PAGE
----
Here’s another photo of Lost Lagoon that I took some time ago. It’s a favourite of mine; the clouds reflected in the water remind me of a Dutch landscape painting.
Did you know that three days ago was Blue Monday? Apparently it’s the most depressing Monday of the year in the Northern Hemisphere.
I can believe it. But yesterday, when the sun (finally) came out and I got myself over to Lost Lagoon, all I saw was pink. I took this photo a few minutes after the sun went down.
April is peak cherry blossom time in Vancouver, but it seems like most of the blossoms have popped in just the past week. I took this photo of Burrard Bridge from Sunset Beach two days ago.
Here’s what I absolutely love about my neighbourhood: when you walk out the door, you have no idea what awaits you.
This was our sunset two days ago — a welcome sight after many cloudy, rainy days.
When feeling particularly smug (which, truth be told, can be far too often), residents of BC’s Lower Mainland like to call where we live “The Tropics of Canada.”
Which is pretty funny.
I took this photo after last month’s snowstorm.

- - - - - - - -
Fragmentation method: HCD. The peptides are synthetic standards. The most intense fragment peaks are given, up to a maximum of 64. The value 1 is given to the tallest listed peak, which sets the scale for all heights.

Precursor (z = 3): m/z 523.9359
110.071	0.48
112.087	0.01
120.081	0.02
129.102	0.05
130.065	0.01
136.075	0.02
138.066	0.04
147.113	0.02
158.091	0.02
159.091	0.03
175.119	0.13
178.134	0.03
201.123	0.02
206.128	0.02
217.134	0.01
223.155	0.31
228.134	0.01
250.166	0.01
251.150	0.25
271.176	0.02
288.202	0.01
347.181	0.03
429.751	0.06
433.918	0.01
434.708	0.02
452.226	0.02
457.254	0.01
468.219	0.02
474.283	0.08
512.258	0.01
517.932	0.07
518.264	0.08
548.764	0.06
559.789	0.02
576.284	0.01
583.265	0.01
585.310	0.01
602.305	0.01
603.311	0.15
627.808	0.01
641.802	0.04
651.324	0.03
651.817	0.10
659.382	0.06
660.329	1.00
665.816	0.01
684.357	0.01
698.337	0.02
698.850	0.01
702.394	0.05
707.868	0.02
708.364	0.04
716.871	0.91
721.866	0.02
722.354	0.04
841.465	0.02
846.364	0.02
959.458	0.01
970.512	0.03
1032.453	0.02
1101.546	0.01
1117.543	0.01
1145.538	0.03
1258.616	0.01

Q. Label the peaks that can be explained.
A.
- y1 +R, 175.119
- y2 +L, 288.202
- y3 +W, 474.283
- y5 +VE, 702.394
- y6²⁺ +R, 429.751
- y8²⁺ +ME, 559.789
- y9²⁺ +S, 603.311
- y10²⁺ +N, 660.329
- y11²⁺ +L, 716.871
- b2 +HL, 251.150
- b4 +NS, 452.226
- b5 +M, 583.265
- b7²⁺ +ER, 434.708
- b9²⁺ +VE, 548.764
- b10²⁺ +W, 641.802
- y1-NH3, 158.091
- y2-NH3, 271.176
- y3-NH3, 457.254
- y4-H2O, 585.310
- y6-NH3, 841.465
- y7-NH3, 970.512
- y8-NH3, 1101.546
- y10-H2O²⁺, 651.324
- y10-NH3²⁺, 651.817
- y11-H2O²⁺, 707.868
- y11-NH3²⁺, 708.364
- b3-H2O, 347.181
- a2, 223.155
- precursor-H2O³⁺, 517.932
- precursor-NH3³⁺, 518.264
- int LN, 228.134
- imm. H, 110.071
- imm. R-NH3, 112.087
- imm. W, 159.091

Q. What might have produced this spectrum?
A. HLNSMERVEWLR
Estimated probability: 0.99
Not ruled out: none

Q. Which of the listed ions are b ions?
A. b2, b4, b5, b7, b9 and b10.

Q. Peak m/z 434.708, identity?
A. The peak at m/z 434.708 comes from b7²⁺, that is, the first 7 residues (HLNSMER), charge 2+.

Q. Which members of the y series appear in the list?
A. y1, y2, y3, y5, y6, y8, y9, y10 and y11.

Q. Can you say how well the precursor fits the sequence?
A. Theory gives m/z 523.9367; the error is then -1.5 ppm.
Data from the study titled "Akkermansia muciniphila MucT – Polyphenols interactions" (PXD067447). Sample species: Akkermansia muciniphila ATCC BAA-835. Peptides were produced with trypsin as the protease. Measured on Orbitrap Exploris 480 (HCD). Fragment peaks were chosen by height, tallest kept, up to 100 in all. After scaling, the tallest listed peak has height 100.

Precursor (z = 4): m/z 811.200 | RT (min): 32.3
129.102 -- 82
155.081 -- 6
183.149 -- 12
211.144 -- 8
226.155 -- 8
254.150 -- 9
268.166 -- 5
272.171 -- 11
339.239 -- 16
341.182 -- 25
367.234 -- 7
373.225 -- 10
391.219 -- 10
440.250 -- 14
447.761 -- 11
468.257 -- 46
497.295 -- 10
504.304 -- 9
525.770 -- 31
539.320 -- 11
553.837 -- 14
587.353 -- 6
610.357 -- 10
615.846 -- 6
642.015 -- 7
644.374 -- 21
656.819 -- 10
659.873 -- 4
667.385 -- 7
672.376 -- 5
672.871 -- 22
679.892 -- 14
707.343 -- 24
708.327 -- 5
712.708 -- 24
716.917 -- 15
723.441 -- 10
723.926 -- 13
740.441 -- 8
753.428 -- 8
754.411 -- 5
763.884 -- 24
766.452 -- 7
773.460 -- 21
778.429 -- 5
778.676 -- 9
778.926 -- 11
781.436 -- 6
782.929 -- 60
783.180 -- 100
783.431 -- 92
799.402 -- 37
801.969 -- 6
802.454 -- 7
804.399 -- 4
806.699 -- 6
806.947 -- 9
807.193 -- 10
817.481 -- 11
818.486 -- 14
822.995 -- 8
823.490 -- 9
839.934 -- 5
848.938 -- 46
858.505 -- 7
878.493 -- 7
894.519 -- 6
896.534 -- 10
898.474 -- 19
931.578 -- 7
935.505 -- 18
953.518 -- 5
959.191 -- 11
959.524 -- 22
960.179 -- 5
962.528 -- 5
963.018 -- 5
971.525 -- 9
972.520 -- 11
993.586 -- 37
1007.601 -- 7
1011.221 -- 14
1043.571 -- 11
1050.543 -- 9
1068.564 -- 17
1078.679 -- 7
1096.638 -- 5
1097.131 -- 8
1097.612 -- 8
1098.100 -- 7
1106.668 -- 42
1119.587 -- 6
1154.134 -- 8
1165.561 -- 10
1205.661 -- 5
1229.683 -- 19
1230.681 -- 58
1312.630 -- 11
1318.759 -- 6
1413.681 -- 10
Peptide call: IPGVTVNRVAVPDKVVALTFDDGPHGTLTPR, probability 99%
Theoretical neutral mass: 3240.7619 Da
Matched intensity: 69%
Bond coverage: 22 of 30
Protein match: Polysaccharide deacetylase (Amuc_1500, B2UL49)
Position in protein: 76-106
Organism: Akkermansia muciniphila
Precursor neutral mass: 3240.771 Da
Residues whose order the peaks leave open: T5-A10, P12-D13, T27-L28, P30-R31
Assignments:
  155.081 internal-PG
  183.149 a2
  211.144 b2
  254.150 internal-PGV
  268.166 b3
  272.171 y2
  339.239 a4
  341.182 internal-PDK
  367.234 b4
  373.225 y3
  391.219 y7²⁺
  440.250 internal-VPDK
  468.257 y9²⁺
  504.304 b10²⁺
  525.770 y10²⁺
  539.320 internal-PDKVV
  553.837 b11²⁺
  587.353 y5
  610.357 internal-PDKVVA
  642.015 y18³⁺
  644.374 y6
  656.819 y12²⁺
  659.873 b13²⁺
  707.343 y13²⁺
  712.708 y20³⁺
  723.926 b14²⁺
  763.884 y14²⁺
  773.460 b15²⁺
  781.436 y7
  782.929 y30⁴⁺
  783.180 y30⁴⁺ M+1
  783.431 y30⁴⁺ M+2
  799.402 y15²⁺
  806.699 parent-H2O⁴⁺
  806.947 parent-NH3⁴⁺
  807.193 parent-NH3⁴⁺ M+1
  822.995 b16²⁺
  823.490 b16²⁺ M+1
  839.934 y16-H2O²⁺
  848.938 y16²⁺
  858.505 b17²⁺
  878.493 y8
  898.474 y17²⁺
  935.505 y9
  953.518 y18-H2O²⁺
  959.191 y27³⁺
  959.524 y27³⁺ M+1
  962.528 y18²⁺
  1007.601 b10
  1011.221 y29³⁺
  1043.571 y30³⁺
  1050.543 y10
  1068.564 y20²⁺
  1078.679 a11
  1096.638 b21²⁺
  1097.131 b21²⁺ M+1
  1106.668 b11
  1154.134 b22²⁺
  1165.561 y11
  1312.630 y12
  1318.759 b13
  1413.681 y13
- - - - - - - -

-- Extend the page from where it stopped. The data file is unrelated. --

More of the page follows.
I learned a new meteorological term this week: heat dome. What’s a heat dome, you ask?
A heat dome is when the summer sun warms the air, which then rushes up into the atmosphere to form a dome of slow-moving hot air. It’s different than an ordinary high-pressure system, however, because it’s stuck and can take a long time to move on.
The Pacific Northwest and British Columbia experienced a heat dome this past weekend, which has now moved on to Alberta. And so, this morning, for the first time in four days, I woke to comfortable temperatures.
Yup. It was four days of intense heat where the temperature was 20°C above the seasonal normal. Because we had a typical June-uary here in Vancouver (meaning the average daily high was about 18°C), the sudden change in temperature was a bit of a shock. But the time of year also means there is little time for the temperatures to cool down at night. It doesn’t get dark until after 10 p.m. and by 4 a.m., it is already starting to get light.
I know that many parts of the world have endured extreme heat waves before — northern Europe comes to mind — but it’s pretty unusual for Vancouver, which has a temperate climate and rarely experiences extreme hot or cold. I haven’t felt this warm in Vancouver in a very long time — more than a decade, to be honest.